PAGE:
10.              What are Norms?  Norms are rules defining appropriate and inappropriate heavier.  (page 69).  There are 3 types of norms:  Folkways, Mor-ays and laws.


11.              What are folkways?  Rules that cover customary ways of thinking, feeling, and behaving but lack moral overtones.(page 70).


12.              What are Morays?  Morays are norms of great moral significance.  They are thought to be vital to the well being of s society.  Conformity to norms is a social requirement.  Conformity to folkway is generally a matter of personal choice.


13.              Taboo is a mores (pronounced MOR-ays) so important that its violation is considered repugnant (or distasteful).(Page 70).


14.              How do laws differ from MOR-ays?  Laws, the third type of norm are norms that are formally defined and enforced by officials.  Folkways and MOR-ays emerge slowly and are often unconsciously created, but laws are consciously created and enforced.


15.              How are norms enforced?  Sanctions are rewards and punishments used to encourage conformity to norms.  They can be formal or informal.


16.              Formal sanctions are sanctions that may be given only by officially designated persons, such as judges and college professors.  Formal sanctions range widely in their severity.  (See page 71).


17.              Informal sanctions are sanctions that can be applied by most members of a group.  They too can be positive or negative.


18.              What are values?   Values are broad cultural principles that most people in a society consider desirable.  Values are so general that they do not specify precise ways of thinking, feeling, and behaving.


19.              Why are values important?  Values are important because they have a tremendous influence on human social behavior-mainly because norms are based on them.  (See page 72-73).  


20.              What are the basic values in American Society?  See page 73.


21.              Do Beliefs matter?:

A.     Cognition is the process of thinking, knowing, or processing information.  The cognitive dimension of culture, then, refers to its complex of ideas and knowledge.  The most important aspect of the cognitive dimension of culture is beliefs.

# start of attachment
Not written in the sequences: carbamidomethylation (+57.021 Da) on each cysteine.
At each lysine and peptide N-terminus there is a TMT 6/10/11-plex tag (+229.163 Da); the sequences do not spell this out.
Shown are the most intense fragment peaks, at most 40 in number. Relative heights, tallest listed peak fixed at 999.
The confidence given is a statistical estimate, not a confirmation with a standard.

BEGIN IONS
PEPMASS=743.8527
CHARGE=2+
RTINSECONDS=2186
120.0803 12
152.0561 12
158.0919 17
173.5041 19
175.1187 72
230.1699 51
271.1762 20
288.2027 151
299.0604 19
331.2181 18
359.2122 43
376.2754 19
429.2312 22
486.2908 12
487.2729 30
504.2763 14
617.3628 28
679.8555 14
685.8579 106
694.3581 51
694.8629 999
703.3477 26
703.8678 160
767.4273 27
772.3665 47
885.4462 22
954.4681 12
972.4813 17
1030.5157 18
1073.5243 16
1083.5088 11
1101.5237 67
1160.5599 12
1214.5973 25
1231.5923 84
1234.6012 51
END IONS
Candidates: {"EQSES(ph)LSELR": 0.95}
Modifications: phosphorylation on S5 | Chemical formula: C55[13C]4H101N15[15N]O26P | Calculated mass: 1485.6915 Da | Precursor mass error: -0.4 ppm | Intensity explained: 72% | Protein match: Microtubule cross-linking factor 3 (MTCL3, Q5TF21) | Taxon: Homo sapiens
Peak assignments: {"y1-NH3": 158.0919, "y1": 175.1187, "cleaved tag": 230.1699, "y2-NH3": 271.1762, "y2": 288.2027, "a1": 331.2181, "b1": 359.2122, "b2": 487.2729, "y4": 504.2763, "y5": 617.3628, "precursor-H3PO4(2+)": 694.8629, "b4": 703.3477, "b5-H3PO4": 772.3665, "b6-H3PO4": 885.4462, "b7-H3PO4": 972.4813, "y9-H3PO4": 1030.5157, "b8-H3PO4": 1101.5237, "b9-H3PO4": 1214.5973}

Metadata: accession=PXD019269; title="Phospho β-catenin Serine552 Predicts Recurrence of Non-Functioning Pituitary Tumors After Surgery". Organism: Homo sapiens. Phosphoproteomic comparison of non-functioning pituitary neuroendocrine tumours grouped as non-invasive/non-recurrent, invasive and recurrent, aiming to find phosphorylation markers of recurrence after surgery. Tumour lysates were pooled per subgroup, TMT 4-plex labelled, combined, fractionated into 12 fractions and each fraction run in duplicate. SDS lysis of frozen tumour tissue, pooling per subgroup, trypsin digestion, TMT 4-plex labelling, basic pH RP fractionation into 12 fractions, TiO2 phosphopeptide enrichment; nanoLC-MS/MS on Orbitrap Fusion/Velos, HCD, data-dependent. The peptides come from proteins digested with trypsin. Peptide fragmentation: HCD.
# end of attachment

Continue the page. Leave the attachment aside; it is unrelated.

B.     Beliefs are ideas concerning the nature of reality.  Actually, beliefs are influential whether they are true or false.  (Page 74).


22.              The Material Dimension:


A.     How do a society’s physical objects reflect its culture?

B.     Material culture consists of the concrete, tangible objects within a culture-Automobiles, basketballs, Jeans.

C.     Artifacts, or physical objects, have no meaning or use apart from the meanings people give them.  (Page 74).


23.              Ideal culture – refers to cultural guidelines publicly embraced by members of a society; these are the guidelines we claim to accept.

24.              Real Culture – refers to actual behavior patterns.

25.              Cultural Diversity – How is cultural diversity promoted?  Cultural diversity exists in all societies in part because of the presence of social categories.  A social category is a group of persons who share a social characteristic such as age, sec or religion.  (Page 77)

26.              Subculture is a group that is part of the dominant culture but differs from it in some important respects.  One of the clearest illustrations of a subculture is an ethnic minority concentrated in one location, such as San Francisco’s Chinatown.  See page 78.

27.              Counterculture – a counterculture is a subculture that is deliberately and consciously opposed to certain central aspects of the dominant culture.  (see page 78).

28.              Ethnocentrism – The tendency to judge others in terms of one’s own cultural standards is referred to as ethnocentrism.  Page 79.

29.              Cultural relativism – The idea that any given aspect of a particular culture should be evaluated in terms of its place within the larger cultural context of which it is a part rather than in terms of some alleged universal standard that is applied across all cultures.

30.              Cultural Universals – See page 84.  General cultural trains thought to exist in all known cultures.